Do companies truly understand why customers behave the way they do? When you ask business leaders, more often than not the answer is ‘no’. This has made behavioural economics one of the hottest topics in the last few years.
Unlike classic economics, behavioural economics suggests that we make many of our decisions without going through a rational reasoning process. Some scholars argue that our decisions and judgements can be based up to 70 per cent on our emotions and only 30 per cent on reasoning.
The use of behavioural economics by leading companies and regulators has become a growing trend in the recent years. In this blog we discuss how basic principles of human behaviour have been used in the energy sector to influence customers’ behaviour, and how these behaviours can be leveraged further to encourage smarter consumption.
In 2012, the government initiated a programme to roll out smart meters in the UK to give customers more control over their energy usage. The roll-out is expected to see 50 million gas and electricity meters installed in 27 million homes by 2020, aiming to reduce domestic energy consumption and carbon emissions. This is a major undertaking for energy providers, but one that offers a massive opportunity to engage customers and rebuild trust, if combined with an understanding of human behaviour.
In the US, some 150 million smart meters have already been installed and although some customers used the basic information provided by these meters to cut their energy use, the initial programme has not reported significant progress.
But why is telling customers about the ‘whens and hows’ of their energy consumption not enough to change consumption behaviour?
The answer lies in a basic human tendency. We rarely pay attention to, or are attracted by, absolute terms - we can’t judge a situation unless we see it in context.
To encourage customers to change their consumption behaviour, a new set of energy solutions has been introduced that can provide information on the energy usage of neighbours, giving customers a benchmark that fulfils their tendency to focus on relative values. In the US, introducing this solution has resulted in a 1.5 to 3.5 percent reduction of energy usage per home, much more successful than providing customers with no comparison data.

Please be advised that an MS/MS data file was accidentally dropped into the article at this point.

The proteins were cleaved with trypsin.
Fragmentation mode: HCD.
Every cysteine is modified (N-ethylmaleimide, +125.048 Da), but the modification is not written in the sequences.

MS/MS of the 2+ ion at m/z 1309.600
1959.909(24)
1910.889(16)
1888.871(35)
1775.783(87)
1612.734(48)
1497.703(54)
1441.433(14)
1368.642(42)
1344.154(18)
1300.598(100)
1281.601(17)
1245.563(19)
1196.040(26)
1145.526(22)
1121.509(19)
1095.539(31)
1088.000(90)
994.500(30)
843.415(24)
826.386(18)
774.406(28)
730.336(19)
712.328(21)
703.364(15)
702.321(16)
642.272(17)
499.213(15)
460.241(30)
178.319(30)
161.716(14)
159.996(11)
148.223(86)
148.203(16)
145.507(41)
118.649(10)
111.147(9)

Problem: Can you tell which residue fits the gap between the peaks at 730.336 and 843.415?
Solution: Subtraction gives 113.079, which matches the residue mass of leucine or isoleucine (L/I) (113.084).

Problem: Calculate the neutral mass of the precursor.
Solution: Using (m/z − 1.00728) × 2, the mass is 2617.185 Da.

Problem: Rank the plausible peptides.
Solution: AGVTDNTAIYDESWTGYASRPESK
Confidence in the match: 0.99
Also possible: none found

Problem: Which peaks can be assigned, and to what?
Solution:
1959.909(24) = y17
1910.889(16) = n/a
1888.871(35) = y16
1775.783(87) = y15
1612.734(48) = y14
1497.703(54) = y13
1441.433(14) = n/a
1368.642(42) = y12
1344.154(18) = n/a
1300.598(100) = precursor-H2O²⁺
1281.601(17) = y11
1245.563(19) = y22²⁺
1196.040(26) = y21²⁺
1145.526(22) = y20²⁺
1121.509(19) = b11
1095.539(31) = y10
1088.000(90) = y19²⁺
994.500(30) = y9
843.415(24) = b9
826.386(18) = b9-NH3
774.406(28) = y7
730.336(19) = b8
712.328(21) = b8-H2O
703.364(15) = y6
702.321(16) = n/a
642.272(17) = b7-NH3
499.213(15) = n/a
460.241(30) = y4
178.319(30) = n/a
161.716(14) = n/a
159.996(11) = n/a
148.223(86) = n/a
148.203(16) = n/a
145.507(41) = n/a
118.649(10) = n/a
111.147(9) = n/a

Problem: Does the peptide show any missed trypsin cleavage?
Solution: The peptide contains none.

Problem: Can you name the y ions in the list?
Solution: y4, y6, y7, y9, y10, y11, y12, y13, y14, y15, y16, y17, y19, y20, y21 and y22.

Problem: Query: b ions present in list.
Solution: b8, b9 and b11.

New generations of energy solutions go beyond comparisons and use Cloud-based energy disaggregation to enable customers to see the amount of energy that each home appliance consumes. Gamification is also used to simulate a reward system – a behavioural technique used for changing habits - to facilitate changing consumption behaviours. The question is whether this can make a bigger difference and drive long-term behaviour change and customer engagement?
Going back to the principles of behavioural economics, we believe Cloud-based solutions can have a more significant impact on changing customers’ consumption behaviour. Providing customers with accurate, real-time and granular data and a simulation of rewards can help customers change their behaviour and overcome some of the common behavioural biases that make us resist changing our behaviour.
Here are a couple of examples of such behavioural biases - do the following thoughts sound familiar?
“We must have more home appliances or more people in our household compared to our neighbours… that’s probably why we use more energy” – This is an example of a self-serving bias - people tend to evaluate ambiguous information in a way beneficial to their interests.
“I always use the washing machine during off-peak time and switch off the heating when we are not home” – This is an example of an egocentric bias - recalling the past in a self-serving manner, e.g. remembering a caught fish as bigger than it really was.
These common human reactions, plus a rather interesting aspect of relativity - that we not only make comparisons, but we have a higher tendency to compare things that are easily comparable, make me believe that the new generation of energy solutions can have a deeper impact in changing our consumption behaviours by telling us exactly how much more energy we use on the washing machine or our heating compared to that of our neighbours.
It will come as a surprise to customers if their energy provider helps them to reduce their bills and will open a new window of opportunity to rebuild trust and engage with them. Suddenly your utility company is not a faceless commodity provider anymore and can become a part of your daily life by guiding you with targeted and meaningful recommendations.
With the obligation on energy providers to complete the roll-out between 2015 and 2020, it is time for energy companies to start thinking and planning on how to best utilise this opportunity to rebuild trust and re-engage customers.
We're keen to hear your views on this issue - or issues relating to it.Contact us if you have a view on this that you would like to share.